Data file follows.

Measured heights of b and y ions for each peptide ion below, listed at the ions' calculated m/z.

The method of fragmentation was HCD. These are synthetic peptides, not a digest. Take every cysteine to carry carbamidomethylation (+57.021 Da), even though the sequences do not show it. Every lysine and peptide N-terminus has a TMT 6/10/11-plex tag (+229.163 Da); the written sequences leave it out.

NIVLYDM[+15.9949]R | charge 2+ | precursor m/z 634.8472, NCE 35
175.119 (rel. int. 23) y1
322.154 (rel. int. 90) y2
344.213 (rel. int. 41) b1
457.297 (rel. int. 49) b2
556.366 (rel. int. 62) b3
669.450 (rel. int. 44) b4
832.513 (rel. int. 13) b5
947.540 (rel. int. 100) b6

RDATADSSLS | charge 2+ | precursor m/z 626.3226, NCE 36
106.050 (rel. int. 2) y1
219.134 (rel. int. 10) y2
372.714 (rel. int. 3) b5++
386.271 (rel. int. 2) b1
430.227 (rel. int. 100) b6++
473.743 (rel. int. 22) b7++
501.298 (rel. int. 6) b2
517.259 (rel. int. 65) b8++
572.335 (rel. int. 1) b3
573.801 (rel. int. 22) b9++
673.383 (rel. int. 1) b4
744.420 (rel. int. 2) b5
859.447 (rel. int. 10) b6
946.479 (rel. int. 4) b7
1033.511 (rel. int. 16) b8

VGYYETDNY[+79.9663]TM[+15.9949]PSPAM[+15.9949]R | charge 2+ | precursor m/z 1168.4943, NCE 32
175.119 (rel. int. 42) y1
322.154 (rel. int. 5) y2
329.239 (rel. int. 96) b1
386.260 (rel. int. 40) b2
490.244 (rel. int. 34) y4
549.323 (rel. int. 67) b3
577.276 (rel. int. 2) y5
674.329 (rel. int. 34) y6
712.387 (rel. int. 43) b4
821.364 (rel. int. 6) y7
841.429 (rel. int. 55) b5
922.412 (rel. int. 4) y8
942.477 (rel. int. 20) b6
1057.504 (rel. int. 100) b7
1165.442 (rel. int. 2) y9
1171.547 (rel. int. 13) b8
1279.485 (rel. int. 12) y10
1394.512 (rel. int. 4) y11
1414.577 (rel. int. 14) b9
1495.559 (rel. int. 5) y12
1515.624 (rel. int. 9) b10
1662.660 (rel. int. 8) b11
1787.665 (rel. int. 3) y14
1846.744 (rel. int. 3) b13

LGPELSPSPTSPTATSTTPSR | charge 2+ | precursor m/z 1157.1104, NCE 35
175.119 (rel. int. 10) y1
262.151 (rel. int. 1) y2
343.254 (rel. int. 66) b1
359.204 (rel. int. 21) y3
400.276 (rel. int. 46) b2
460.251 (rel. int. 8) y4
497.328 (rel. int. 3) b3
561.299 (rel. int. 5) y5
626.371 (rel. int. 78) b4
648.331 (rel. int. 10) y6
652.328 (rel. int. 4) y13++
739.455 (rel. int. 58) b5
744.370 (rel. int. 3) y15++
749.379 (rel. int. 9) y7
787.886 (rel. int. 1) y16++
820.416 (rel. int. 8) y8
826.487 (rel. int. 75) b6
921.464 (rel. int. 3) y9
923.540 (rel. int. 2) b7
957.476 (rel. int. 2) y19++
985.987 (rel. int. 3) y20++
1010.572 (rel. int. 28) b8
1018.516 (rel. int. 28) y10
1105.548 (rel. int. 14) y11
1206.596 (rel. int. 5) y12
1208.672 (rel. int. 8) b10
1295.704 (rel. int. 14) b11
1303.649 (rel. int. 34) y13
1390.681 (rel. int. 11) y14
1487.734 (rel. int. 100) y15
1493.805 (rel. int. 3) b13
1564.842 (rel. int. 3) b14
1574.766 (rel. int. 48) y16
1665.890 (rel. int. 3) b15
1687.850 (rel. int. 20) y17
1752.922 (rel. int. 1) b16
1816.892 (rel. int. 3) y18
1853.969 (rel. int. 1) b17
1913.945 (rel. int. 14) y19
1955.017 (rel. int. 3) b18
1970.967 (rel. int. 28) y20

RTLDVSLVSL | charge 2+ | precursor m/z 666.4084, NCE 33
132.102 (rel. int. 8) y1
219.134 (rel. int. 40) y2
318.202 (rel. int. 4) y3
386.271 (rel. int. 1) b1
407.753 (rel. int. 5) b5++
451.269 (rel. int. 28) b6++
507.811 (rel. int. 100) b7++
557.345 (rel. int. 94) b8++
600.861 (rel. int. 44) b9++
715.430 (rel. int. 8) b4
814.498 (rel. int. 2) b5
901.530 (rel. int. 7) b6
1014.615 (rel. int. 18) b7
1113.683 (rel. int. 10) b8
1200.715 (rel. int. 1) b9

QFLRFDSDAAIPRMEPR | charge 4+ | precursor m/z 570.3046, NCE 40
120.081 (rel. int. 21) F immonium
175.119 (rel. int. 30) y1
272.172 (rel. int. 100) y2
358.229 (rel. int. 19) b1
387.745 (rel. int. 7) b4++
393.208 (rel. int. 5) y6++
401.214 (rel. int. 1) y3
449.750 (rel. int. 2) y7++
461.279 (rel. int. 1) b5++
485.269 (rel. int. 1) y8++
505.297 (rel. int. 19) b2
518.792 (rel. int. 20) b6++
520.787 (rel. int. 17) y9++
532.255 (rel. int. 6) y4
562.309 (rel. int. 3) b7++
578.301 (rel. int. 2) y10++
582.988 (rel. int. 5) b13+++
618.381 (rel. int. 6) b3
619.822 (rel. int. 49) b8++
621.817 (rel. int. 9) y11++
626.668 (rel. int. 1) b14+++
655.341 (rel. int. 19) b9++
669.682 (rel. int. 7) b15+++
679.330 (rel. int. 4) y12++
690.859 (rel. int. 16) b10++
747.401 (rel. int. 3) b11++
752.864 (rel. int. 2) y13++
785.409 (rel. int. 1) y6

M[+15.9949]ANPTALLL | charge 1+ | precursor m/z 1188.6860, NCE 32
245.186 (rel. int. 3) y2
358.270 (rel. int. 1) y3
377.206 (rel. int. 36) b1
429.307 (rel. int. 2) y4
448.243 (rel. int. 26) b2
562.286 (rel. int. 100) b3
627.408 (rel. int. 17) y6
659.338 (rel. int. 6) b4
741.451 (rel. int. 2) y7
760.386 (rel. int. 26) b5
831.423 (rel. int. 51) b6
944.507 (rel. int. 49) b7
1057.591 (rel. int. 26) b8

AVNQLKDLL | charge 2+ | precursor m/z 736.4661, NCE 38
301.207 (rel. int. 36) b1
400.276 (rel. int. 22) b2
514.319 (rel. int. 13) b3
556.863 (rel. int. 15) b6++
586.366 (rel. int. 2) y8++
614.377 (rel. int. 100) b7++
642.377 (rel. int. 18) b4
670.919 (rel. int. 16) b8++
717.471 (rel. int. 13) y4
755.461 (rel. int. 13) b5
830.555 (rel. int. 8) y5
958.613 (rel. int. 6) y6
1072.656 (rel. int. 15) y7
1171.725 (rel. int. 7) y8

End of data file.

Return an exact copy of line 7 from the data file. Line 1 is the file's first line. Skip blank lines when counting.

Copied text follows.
457.297 (rel. int. 49) b2